But at least if they’re proactive and nudging me a little bit, you tend to address people who are in your face a little more so those people do get more attention.


I guess it’s to always be open and communicative and not be shady because there are instances where, I don’t know it just seems like anytime I’ve tried to hoard information just for me either it’s pissed off my clients like by not helping their clients out or not sharing. I guess it’s just always being open and even if other people aren’t open and are shady, you just gotta really strive to always tell the truth and be honest.

What Bob Greenblatt said at the National Hispanic Media Coalition, I liked what he was saying about trying to find someone to be your mentor. Bob’s always been a bit of a mentor to me. There’s been a couple. Brandon Tartikoff was a mentor and in a way, I guess Brett Ratner sort of was a mentor, but finding some of these 800 pound gorillas who will at least vouch for you and say nice things is really important.


I feel really strong about like when they go into rooms, just trying to make it memorable, tell what makes them different, what sets them apart. So that when you walk out of the room they go oh, she’s the girl who used to work at the Hustler store or something. I have a client who literally moved out here and got a job working at the Hustler store as her first job. It is memorable. Or I know that maybe you worked in Washington, D.C., for a Congressman and blah, blah, blah, but when you go into rooms, you have to bring it up. You can’t wait for them to ask you or expect them to have read your bio.

You can’t even expect them to read your script half the time. You never know. People might read ten pages. You don’t know what they read, if they just read coverage on your script. So you really gotta go in and make yourself memorable and you gotta say, this is what sets me apart and ask questions and sometimes let the other people talk. Like a lot of times you do all the talking and other people start to glaze over.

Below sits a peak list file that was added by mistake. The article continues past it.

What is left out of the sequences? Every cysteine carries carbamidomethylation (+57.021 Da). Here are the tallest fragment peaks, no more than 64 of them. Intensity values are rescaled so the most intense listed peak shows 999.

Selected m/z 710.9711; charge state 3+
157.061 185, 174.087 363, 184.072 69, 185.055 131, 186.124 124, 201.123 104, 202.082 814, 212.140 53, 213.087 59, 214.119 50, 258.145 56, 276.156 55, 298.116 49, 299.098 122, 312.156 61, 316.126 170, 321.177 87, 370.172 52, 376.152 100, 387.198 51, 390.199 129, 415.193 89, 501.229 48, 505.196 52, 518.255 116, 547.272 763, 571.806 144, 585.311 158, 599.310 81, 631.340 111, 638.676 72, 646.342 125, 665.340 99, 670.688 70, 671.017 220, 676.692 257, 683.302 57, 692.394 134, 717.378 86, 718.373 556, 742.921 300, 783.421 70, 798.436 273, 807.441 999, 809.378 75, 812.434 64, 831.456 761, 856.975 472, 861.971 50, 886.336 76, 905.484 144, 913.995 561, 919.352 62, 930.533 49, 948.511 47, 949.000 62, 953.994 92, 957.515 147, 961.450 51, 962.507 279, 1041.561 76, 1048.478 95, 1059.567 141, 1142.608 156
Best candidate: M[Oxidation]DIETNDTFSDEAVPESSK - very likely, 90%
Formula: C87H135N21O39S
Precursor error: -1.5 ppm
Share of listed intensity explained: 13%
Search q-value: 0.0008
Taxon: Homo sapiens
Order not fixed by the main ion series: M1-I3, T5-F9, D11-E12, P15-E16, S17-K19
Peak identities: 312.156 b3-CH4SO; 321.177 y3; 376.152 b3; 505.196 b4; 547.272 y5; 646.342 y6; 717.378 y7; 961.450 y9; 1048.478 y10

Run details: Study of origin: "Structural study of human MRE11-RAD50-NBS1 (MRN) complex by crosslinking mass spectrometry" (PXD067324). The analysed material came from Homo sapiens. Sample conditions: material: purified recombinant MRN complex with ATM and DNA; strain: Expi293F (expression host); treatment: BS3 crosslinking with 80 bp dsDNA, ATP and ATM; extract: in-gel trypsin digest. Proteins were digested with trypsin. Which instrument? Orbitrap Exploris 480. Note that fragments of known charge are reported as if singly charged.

Sometimes you have to try to involve them and find that commonality, that common ground. Like oh, we both went to the same college or we both grew up in the same part of the country or something like that.

Kelly Jo Brick is a Contributing Editor at TVWriter™. She’s a television and documentary writer and producer, as well as a winner of Scriptapalooza TV and a Sundance Fellow. Read more about her HERE.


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by Kelly Jo Brick

NHMC MediaCon is not only an event dedicated to exploring the achievements and challenges that Latinos face in the entertainment industry, it also a day filled with great inspiration from a wide array of panelists and an opportunity for attendees to make connections directly with managers, writers and producers.

With panels focused on getting representation, how the internet is revolutionizing Latino content creation and the business of TV writing, the day was a coming together to strategize how to infuse more Latinos into the media industry, both in front of and behind the camera.

In the keynote discussion, NBC Entertainment Chairman, Robert Greenblatt, called this “the year of the Latina woman” as he talked of upcoming NBC shows starring Eva Longoria, Jennifer Lopez and America Ferrera. He also believed that diversity is continuing to expand and programming is starting to, “Feel like the world we all live in.”

Here are some of the top takeaways from the event:

THE “EMPIRE EFFECT” IS WAKING THE INDUSTRY UP – Success of a show like Empire is proving that there are underrepresented audiences out there who are hungry for entertainment. The biggest color Hollywood sees is the green of money and when something’s working, they want it. As Rashad Raisani, (Executive Producer, Allegiance) commented, “At a certain point they realize minorities help them make money, then they hire.”